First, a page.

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6 year old DD's challenging behaviour. How would you have dealt with this particular incident?

(11 Posts)
sandyballs Wed 15-Aug-07 14:03:36

I have twin DD's (aged 6), one of whom has always been a little "difficult" for want of a better word. She seems much worse without routine so these school holidays are proving a bit of a nightmare. I am really not sure if I am dealing with her properly.

Last weekend we were having a lovely walk through the countryside with a friend of mine. 10 minutes into the walk DD decided it wasn't much fun, even though she was keen at the beginning:

DD - I'm bored, I hate walking, I want to go home.

Me - well you can't, you agreed to come and you'll have to continue. Look at the lovely flowers and trees .

DD - I hate flowers, I hate trees and I hate you. I'm not walking any further.

Me - please don't be silly, there are 4 of us here and you can't spoilt it for everyone. Let's keep going and maybe we can have an ice cream at the end.

DD - starts crying and sits on the ground. Mummy when I'm an adult I'm going to buy a motorbike and run you over and kill you.
I hate you.
She then pushes her sister into some nettles.

I'm torn between wanting to grab her and wring her neck, disturbed by what she has said about the motorbike, embarrassed it is all in front of my friend. I decide to ignore her and we carry on with our walk with her moaning and groaning a few yards behind, spoiling the whole thing.

I made her apologise to her sister but nothing else was done, what would you have done?

ProfessorGrammaticus Wed 15-Aug-07 14:21:52

They're a nightmare aren't they? From (bitter ) experience -

DD - I'm bored, I hate walking, I want to go home

ME - <ignore>

DD (few mins later) - I'm bored etc

ME - Well, you walk to that tree (good distance away) and then I'll give you a piggy back to (whatever, short distance from aforesaid tree)

OR - Not much further now (lie) and when we get to (whatever) we're going to have a drink/snack/whatever I brought

OR - yes walking can be a bit boring on its own, can't it, so I've made you a challenge! <Produce pre-prepared list of things to find eg paw print, feather, crisp packet>

Any good?

ProfessorGrammaticus Wed 15-Aug-07 14:23:25

oh, with pencil to tick things off list and one for other child. Sad, aren't I? But I like walking and I want them to keep going!

Miaou Wed 15-Aug-07 14:24:11

sorry forbrevity and typos, am breastfeeding

i remember you have had a few probs with her previously sandyballs - i would say you probably did the right thing in the circs. you need to pick your battles with her otherwise you will be constantly at loggerheads! re the motorbike thing - it's attention seeking and designedv to shock - think you are right to ignore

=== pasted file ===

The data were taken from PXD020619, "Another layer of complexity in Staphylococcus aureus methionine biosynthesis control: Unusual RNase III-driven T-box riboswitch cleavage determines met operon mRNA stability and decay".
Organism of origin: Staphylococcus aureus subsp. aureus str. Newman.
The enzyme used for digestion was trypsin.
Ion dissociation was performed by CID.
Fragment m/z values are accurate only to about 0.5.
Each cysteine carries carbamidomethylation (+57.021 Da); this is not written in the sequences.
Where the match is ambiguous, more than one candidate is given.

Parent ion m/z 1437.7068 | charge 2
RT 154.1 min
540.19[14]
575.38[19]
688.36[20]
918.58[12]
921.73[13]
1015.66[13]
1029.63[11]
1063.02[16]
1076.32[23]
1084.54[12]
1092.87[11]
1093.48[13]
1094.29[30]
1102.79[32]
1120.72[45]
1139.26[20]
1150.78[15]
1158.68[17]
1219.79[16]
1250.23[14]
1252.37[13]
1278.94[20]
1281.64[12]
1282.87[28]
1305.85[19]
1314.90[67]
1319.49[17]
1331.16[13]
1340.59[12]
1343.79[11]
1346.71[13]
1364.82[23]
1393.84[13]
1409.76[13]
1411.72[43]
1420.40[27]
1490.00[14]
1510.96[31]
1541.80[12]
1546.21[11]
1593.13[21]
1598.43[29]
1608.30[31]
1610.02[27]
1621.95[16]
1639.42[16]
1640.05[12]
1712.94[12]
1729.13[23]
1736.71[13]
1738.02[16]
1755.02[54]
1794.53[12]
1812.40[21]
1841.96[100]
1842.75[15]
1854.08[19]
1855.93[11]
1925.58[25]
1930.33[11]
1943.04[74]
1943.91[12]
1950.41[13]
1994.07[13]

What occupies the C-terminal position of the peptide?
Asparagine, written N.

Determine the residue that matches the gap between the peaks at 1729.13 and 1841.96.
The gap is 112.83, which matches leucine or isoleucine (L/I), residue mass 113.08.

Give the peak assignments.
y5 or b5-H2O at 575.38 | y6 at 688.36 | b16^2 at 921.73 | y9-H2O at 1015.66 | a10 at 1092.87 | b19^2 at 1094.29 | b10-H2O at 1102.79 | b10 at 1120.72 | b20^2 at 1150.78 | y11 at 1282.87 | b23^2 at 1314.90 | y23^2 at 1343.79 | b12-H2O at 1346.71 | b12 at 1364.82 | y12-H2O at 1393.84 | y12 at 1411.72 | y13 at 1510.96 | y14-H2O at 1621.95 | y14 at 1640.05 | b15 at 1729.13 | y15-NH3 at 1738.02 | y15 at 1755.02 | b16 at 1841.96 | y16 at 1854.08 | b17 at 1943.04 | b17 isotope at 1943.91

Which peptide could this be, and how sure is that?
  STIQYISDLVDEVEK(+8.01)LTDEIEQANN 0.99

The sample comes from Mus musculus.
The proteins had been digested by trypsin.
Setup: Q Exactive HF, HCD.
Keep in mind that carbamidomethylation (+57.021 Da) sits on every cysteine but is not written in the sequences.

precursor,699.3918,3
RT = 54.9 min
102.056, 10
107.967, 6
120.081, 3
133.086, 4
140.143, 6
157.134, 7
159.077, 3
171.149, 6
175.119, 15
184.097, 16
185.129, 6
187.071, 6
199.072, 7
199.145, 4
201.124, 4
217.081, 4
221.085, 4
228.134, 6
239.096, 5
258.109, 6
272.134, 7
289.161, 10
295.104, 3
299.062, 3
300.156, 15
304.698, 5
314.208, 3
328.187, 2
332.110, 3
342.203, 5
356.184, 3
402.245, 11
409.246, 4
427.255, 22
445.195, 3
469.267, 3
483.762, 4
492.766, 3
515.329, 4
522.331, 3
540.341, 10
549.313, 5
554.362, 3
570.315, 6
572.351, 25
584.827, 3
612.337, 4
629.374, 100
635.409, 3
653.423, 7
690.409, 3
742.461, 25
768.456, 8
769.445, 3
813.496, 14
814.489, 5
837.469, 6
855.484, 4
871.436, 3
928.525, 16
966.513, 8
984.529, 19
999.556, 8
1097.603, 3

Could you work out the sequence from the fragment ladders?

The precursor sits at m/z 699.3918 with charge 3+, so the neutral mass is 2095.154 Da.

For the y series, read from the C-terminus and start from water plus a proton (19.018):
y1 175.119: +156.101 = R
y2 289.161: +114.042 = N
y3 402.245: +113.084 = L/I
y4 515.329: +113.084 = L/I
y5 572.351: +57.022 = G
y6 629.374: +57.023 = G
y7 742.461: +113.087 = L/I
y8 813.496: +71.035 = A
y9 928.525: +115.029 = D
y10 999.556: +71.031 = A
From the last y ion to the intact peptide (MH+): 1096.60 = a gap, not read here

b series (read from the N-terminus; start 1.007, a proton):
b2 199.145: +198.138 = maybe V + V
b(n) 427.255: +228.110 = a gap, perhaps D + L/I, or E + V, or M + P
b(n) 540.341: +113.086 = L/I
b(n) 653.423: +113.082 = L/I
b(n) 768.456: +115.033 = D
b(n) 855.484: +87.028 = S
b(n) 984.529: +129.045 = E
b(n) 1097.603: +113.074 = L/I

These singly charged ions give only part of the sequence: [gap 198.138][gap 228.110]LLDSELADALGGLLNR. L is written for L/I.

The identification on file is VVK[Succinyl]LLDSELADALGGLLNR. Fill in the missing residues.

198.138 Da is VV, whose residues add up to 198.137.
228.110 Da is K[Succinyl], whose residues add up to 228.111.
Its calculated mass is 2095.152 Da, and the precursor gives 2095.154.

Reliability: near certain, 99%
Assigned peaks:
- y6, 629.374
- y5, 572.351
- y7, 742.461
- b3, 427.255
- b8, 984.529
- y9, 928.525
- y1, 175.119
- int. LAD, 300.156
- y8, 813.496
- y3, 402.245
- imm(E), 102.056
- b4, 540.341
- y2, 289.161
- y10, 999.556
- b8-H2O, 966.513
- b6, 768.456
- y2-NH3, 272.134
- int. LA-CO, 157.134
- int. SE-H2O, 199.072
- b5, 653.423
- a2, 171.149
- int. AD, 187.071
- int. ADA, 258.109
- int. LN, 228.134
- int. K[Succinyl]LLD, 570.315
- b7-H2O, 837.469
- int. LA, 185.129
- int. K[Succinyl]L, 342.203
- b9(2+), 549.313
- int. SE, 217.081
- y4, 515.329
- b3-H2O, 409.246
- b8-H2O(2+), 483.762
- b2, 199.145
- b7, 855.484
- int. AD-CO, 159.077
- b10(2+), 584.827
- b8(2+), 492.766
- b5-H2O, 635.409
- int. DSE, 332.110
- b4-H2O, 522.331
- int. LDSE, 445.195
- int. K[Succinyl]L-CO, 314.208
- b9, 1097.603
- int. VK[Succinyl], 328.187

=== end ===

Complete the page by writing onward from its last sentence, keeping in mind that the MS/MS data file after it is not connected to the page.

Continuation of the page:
WigWamBam Wed 15-Aug-07 14:27:23

I ignore, ignore, and then ignore some more.

My reaction to "I'm going to buy a motorbike and run you over" would have been "That's nice, dear; don't forget to wear a helmet when you do".

My reaction to "I hate you" is "Do you? How odd, because I love you" - and then change the subject or walk away.

Distraction and bribery work wonders when the whinging starts - and it's better to distract than give her the satisfaction of knowing that she has the power to spoil things for everyone.

I would definitely have made her apologise to her sister though!

HonoriaGlossop Wed 15-Aug-07 14:36:40

I think you dealt with it just fine. I do like ProfessorG's approach though, just having that bit extra for them to think about might help.

Also, have to say, at that age and well, for ages as a child, my worst nightmare was going for a country walk. I did find it boring. After a very few minutes I couldn't see the point of it

However I love it now. I just think some kids will be bored on a walk.

sandyballs Wed 15-Aug-07 15:27:43

Thanks for your replies. Funnily enough my friend made similar suggestions to yours WWB. I find it so hard to ignore and stay pleasant and even tempered when she is so obnoxious.

ProfessorGrammaticus Wed 15-Aug-07 15:28:08

I'm not disturbed by the motorbike comment, tbh. It's just attention seeking. OI've heard it all before! I would ignore or possibly make a "that's not a nice thing to say" type of brief comment.

Desiderata Wed 15-Aug-07 15:42:01

Have you ever tried stopping dead, getting down to her level and saying in a crisp, cold-as-hell voice, 'I will not be spoken to like that.'

Ignoring is fine, up to a point, but it doesn't always work with my ds. Sometimes the more direct (you have seriously pee'd me off) approach can bare more fruit, especially if delivered within company.

A little shame is not a bad thing, imo.

ProfessorGrammaticus Fri 17-Aug-07 12:39:49

Yes I've done that, and I agree that it works! But this motorbuke thing struck me as silly and to be ignored rather than offensive and to be picked up on. Judgemant call I guess

ProfessorGrammaticus Fri 17-Aug-07 12:40:01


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